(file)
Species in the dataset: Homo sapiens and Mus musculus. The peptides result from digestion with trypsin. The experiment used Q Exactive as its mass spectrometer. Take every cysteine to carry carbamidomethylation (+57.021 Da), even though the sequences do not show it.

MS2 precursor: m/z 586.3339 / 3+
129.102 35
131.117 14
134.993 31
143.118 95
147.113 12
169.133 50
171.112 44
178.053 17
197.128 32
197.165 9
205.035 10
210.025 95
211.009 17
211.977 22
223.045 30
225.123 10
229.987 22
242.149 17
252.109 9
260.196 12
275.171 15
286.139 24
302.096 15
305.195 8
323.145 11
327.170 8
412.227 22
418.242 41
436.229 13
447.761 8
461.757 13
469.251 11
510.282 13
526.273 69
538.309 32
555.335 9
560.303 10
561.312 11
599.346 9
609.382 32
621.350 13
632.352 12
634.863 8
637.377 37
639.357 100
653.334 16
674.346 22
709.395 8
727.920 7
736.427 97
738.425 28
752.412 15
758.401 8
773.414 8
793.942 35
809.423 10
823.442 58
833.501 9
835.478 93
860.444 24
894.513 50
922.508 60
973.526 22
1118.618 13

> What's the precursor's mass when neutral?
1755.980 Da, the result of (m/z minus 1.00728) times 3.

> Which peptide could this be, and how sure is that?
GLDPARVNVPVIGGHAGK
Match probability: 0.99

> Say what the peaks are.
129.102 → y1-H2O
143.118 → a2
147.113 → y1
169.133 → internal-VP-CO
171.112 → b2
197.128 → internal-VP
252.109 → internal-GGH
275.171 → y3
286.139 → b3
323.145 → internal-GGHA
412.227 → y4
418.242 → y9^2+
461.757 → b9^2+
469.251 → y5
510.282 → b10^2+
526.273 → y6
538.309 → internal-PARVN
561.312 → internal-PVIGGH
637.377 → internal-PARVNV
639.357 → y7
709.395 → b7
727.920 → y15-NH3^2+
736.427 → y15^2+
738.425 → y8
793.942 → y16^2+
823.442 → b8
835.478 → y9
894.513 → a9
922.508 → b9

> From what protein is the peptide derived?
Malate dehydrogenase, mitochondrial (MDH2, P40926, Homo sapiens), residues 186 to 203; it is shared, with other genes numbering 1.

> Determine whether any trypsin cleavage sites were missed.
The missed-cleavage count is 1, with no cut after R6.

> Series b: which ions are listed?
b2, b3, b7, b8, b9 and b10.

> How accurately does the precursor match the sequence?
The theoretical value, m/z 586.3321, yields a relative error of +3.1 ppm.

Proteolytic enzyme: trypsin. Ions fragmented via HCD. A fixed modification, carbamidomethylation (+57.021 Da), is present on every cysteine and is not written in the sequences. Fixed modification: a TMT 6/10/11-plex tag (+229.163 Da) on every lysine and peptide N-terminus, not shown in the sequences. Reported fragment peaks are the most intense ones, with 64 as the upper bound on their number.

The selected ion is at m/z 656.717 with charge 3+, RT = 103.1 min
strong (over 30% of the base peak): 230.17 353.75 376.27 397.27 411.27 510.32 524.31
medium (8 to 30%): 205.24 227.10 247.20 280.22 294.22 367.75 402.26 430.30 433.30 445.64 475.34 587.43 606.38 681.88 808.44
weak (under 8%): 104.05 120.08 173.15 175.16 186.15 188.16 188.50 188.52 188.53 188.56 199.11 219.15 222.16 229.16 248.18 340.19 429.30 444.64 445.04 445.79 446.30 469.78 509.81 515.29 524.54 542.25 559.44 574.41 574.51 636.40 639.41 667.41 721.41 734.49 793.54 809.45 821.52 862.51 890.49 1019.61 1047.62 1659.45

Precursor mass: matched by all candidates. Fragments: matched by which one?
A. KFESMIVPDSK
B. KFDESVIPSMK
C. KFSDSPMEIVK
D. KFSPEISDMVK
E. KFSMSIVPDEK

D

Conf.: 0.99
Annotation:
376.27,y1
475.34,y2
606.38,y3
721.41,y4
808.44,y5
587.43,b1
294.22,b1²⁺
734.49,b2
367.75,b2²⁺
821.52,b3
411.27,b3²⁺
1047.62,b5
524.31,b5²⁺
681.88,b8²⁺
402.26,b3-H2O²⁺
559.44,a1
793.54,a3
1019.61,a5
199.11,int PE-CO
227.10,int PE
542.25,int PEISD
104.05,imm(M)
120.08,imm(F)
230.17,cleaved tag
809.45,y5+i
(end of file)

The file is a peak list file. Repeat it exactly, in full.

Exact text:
Species in the dataset: Homo sapiens and Mus musculus. The peptides result from digestion with trypsin. The experiment used Q Exactive as its mass spectrometer. Take every cysteine to carry carbamidomethylation (+57.021 Da), even though the sequences do not show it.

MS2 precursor: m/z 586.3339 / 3+
129.102 35
131.117 14
134.993 31
143.118 95
147.113 12
169.133 50
171.112 44
178.053 17
197.128 32
197.165 9
205.035 10
210.025 95
211.009 17
211.977 22
223.045 30
225.123 10
229.987 22
242.149 17
252.109 9
260.196 12
275.171 15
286.139 24
302.096 15
305.195 8
323.145 11
327.170 8
412.227 22
418.242 41
436.229 13
447.761 8
461.757 13
469.251 11
510.282 13
526.273 69
538.309 32
555.335 9
560.303 10
561.312 11
599.346 9
609.382 32
621.350 13
632.352 12
634.863 8
637.377 37
639.357 100
653.334 16
674.346 22
709.395 8
727.920 7
736.427 97
738.425 28
752.412 15
758.401 8
773.414 8
793.942 35
809.423 10
823.442 58
833.501 9
835.478 93
860.444 24
894.513 50
922.508 60
973.526 22
1118.618 13

> What's the precursor's mass when neutral?
1755.980 Da, the result of (m/z minus 1.00728) times 3.

> Which peptide could this be, and how sure is that?
GLDPARVNVPVIGGHAGK
Match probability: 0.99

> Say what the peaks are.
129.102 → y1-H2O
143.118 → a2
147.113 → y1
169.133 → internal-VP-CO
171.112 → b2
197.128 → internal-VP
252.109 → internal-GGH
275.171 → y3
286.139 → b3
323.145 → internal-GGHA
412.227 → y4
418.242 → y9^2+
461.757 → b9^2+
469.251 → y5
510.282 → b10^2+
526.273 → y6
538.309 → internal-PARVN
561.312 → internal-PVIGGH
637.377 → internal-PARVNV
639.357 → y7
709.395 → b7
727.920 → y15-NH3^2+
736.427 → y15^2+
738.425 → y8
793.942 → y16^2+
823.442 → b8
835.478 → y9
894.513 → a9
922.508 → b9

> From what protein is the peptide derived?
Malate dehydrogenase, mitochondrial (MDH2, P40926, Homo sapiens), residues 186 to 203; it is shared, with other genes numbering 1.

> Determine whether any trypsin cleavage sites were missed.
The missed-cleavage count is 1, with no cut after R6.

> Series b: which ions are listed?
b2, b3, b7, b8, b9 and b10.

> How accurately does the precursor match the sequence?
The theoretical value, m/z 586.3321, yields a relative error of +3.1 ppm.

Proteolytic enzyme: trypsin. Ions fragmented via HCD. A fixed modification, carbamidomethylation (+57.021 Da), is present on every cysteine and is not written in the sequences. Fixed modification: a TMT 6/10/11-plex tag (+229.163 Da) on every lysine and peptide N-terminus, not shown in the sequences. Reported fragment peaks are the most intense ones, with 64 as the upper bound on their number.

The selected ion is at m/z 656.717 with charge 3+, RT = 103.1 min
strong (over 30% of the base peak): 230.17 353.75 376.27 397.27 411.27 510.32 524.31
medium (8 to 30%): 205.24 227.10 247.20 280.22 294.22 367.75 402.26 430.30 433.30 445.64 475.34 587.43 606.38 681.88 808.44
weak (under 8%): 104.05 120.08 173.15 175.16 186.15 188.16 188.50 188.52 188.53 188.56 199.11 219.15 222.16 229.16 248.18 340.19 429.30 444.64 445.04 445.79 446.30 469.78 509.81 515.29 524.54 542.25 559.44 574.41 574.51 636.40 639.41 667.41 721.41 734.49 793.54 809.45 821.52 862.51 890.49 1019.61 1047.62 1659.45

Precursor mass: matched by all candidates. Fragments: matched by which one?
A. KFESMIVPDSK
B. KFDESVIPSMK
C. KFSDSPMEIVK
D. KFSPEISDMVK
E. KFSMSIVPDEK

D

Conf.: 0.99
Annotation:
376.27,y1
475.34,y2
606.38,y3
721.41,y4
808.44,y5
587.43,b1
294.22,b1²⁺
734.49,b2
367.75,b2²⁺
821.52,b3
411.27,b3²⁺
1047.62,b5
524.31,b5²⁺
681.88,b8²⁺
402.26,b3-H2O²⁺
559.44,a1
793.54,a3
1019.61,a5
199.11,int PE-CO
227.10,int PE
542.25,int PEISD
104.05,imm(M)
120.08,imm(F)
230.17,cleaved tag
809.45,y5+i